South Africa’s Largest Mobile Operator MTN Accused of Bribing the Taliban, Al-Qaeda
The largest mobile telecommunications operator in Africa MTN said it was reviewing allegations stating it paid protection money to militant groups in Afghanistan.
The accusation, which was submitted as a law suit to a federal court in the United States on Friday (12/27/2019), said the company violated US antiterrorism laws.
The lawsuit was put in the name of the families of US citizens killed in the attack in Afghanistan.
Five other companies were also named in the suit, the southernafrican.news reported Monday (30/12/2019).
The lawsuit accuses MTN of paying “security money” to Taliban and Al-Qaeda militants so that it does not need to pay more to guard their transmission towers.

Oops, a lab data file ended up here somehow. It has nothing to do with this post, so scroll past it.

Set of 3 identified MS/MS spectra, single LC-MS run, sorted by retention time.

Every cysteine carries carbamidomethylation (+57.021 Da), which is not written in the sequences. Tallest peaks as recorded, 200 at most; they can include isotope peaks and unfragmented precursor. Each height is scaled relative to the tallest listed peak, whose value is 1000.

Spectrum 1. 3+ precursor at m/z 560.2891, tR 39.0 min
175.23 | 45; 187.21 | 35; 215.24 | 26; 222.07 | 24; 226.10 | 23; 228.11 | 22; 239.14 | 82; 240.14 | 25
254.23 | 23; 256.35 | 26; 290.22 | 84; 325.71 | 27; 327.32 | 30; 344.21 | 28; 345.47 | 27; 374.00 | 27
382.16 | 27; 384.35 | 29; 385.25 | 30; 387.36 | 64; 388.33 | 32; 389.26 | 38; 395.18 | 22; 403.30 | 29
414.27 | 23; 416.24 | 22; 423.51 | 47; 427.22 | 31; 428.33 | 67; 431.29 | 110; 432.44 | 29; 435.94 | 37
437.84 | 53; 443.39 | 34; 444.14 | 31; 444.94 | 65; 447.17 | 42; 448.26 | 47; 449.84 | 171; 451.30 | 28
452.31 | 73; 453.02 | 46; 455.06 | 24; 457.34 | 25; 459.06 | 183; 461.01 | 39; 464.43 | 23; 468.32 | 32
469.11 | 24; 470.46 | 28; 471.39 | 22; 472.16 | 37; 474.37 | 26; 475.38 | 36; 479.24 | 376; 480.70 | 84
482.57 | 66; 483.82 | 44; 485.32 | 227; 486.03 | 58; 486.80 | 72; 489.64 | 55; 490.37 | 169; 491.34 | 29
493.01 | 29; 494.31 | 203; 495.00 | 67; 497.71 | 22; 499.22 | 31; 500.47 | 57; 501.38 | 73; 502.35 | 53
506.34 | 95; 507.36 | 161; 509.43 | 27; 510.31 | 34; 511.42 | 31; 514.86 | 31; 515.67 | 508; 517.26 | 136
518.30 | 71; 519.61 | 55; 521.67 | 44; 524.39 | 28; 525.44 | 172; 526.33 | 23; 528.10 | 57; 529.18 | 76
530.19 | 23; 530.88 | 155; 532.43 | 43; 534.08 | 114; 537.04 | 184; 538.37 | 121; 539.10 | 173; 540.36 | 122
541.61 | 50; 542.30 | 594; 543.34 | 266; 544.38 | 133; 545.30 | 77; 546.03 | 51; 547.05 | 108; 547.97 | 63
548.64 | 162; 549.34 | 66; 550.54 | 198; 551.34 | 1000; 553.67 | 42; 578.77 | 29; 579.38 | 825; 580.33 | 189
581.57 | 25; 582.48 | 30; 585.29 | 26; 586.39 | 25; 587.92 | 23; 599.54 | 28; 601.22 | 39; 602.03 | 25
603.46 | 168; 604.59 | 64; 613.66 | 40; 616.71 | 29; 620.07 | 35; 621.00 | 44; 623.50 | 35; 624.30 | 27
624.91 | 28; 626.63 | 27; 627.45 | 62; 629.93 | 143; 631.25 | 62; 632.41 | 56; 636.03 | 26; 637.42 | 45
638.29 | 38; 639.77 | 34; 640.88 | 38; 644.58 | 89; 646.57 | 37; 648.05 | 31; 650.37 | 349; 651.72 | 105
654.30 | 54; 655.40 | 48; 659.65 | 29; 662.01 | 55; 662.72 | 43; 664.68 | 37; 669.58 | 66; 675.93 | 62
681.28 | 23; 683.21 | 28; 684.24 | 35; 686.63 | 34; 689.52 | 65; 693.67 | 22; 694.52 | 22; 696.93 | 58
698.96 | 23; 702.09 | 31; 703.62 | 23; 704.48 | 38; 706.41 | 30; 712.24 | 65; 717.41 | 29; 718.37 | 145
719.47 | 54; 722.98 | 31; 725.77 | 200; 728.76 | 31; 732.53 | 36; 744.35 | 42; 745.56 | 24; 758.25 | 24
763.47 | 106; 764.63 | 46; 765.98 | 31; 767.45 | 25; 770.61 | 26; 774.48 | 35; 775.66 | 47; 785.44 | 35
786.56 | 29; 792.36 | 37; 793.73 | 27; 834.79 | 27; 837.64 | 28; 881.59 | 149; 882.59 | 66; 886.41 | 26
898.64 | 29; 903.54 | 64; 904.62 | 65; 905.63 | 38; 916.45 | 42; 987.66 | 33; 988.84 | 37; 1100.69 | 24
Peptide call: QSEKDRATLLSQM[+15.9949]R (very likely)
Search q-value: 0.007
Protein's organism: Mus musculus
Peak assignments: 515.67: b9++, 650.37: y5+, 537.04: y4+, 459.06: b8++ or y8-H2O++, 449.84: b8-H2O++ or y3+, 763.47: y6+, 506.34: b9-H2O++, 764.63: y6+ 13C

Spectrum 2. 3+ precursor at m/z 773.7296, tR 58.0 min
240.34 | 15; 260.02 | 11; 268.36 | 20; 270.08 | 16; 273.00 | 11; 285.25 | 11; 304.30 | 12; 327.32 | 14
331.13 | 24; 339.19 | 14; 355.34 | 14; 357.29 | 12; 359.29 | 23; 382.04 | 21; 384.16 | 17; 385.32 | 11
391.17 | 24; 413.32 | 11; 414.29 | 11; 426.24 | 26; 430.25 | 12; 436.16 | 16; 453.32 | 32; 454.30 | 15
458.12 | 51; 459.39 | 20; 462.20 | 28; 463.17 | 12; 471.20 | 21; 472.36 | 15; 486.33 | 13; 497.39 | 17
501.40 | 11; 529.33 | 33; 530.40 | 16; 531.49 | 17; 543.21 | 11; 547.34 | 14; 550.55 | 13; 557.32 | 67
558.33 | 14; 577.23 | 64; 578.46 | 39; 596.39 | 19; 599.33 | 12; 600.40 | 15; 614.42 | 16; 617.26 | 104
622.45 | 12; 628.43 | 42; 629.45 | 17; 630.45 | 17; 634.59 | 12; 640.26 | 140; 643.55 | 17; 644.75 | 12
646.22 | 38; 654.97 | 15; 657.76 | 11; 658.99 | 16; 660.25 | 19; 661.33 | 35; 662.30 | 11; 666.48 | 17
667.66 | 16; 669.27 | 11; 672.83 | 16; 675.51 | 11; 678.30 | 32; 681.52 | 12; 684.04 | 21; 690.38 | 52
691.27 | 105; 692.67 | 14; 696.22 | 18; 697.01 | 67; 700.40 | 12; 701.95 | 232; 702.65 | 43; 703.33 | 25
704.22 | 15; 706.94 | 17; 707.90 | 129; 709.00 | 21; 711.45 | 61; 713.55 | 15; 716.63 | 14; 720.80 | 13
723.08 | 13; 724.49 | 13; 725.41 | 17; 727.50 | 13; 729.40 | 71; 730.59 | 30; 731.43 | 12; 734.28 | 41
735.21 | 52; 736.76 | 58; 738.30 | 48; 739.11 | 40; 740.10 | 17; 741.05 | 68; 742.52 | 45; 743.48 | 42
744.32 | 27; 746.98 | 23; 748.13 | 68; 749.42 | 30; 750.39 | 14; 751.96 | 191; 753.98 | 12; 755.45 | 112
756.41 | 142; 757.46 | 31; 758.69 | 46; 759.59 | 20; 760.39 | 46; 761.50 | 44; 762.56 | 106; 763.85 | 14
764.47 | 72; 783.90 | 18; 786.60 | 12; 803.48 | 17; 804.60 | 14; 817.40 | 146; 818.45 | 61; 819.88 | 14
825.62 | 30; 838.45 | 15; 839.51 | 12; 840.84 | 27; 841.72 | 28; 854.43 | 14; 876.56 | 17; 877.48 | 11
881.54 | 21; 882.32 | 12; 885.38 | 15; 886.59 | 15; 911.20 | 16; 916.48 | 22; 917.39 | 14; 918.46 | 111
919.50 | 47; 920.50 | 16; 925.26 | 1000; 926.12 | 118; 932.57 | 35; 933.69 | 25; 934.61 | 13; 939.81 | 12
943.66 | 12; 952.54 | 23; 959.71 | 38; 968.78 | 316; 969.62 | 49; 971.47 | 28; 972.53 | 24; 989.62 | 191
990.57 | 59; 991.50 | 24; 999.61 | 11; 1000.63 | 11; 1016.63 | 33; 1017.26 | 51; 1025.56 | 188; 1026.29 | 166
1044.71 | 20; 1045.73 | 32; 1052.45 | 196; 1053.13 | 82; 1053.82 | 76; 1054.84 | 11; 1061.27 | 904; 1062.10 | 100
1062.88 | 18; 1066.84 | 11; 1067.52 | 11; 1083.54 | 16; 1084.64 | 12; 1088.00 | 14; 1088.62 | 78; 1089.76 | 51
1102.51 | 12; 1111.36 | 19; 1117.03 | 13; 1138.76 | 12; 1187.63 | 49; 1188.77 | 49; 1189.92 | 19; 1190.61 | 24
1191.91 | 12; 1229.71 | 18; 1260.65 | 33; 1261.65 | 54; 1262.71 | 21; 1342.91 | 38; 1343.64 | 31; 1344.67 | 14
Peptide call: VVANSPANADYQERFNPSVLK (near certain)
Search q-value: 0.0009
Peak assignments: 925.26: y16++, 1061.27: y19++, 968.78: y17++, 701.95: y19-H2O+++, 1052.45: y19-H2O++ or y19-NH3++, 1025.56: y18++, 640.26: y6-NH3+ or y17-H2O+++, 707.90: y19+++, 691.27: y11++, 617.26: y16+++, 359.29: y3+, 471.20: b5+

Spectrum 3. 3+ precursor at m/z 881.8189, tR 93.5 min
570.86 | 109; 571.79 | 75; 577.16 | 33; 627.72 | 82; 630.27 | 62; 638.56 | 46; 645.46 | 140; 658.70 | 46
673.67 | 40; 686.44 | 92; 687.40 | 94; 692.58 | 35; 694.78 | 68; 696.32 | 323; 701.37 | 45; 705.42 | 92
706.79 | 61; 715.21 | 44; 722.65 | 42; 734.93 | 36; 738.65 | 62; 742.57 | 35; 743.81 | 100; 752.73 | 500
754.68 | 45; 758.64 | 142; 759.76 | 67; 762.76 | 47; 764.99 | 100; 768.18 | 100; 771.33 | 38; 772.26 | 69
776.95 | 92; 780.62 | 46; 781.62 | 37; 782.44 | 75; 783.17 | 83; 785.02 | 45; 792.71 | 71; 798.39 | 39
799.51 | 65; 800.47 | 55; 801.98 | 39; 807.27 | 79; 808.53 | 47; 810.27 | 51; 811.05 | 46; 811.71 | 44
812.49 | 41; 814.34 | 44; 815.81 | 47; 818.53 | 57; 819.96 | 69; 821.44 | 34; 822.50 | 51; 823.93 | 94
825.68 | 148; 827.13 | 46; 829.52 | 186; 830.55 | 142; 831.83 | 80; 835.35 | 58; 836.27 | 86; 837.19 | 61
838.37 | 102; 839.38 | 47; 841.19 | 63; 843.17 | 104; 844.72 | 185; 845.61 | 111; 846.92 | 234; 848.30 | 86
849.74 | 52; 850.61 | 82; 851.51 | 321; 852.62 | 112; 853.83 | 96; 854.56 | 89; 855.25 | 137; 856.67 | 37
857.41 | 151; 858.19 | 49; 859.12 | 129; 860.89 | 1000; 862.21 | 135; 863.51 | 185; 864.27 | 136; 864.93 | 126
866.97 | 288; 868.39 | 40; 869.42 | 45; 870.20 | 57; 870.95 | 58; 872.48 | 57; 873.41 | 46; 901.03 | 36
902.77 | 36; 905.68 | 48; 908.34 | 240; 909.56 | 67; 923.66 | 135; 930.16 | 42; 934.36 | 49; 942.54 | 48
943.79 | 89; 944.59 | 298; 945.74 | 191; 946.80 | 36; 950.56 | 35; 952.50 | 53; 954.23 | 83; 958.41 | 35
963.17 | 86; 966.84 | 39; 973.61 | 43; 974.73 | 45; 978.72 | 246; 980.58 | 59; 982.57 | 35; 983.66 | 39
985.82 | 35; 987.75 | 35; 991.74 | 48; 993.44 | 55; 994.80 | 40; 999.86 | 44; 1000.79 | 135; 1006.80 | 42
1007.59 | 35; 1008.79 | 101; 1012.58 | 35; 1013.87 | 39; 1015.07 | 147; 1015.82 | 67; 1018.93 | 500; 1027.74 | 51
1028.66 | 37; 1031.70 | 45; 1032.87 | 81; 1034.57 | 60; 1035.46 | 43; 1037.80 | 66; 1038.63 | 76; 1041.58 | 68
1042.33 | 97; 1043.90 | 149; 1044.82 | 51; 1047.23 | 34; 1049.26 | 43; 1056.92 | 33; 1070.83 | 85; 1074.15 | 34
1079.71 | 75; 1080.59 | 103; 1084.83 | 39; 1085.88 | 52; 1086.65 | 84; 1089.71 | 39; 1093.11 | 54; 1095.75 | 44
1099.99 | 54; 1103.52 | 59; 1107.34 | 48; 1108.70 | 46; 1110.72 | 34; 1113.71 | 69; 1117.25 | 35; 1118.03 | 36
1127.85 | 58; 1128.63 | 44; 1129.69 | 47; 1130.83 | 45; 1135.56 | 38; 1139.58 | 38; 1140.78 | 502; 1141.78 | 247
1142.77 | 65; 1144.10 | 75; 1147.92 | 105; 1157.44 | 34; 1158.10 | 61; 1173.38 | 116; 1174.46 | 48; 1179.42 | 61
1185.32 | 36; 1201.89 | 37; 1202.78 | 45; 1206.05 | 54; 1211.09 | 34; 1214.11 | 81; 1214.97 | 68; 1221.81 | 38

The payment means helping the Taliban finances so they can launch attacks in Afghanistan between 2009 and 2017, the lawsuit accuses. Thus, MTN violates the US anti-terrorism law.
The giant South African company said it still believes that its business is carried out responsibly and in accordance with regulations in all areas of its business.
MTN is the largest cellular telecommunications operator in Africa and the eighth largest in the world, with more than 240 million subscribers.
In 2015, the company was fined more than $ 5 billion by Nigerian authorities for not cutting unregistered SIM cards. The amount of the fine was eventually reduced to only $ 1.7 billion after a long legal battle and the intervention of the then South African president, Jacob Zuma.
In February, a former South African ambassador to Iran was arrested in the capital, Pretoria, on charges of taking bribes from MTN.
Bribery was given so that the former ambassador helped win the MTN contract in Iran worth $ 31.6 billion.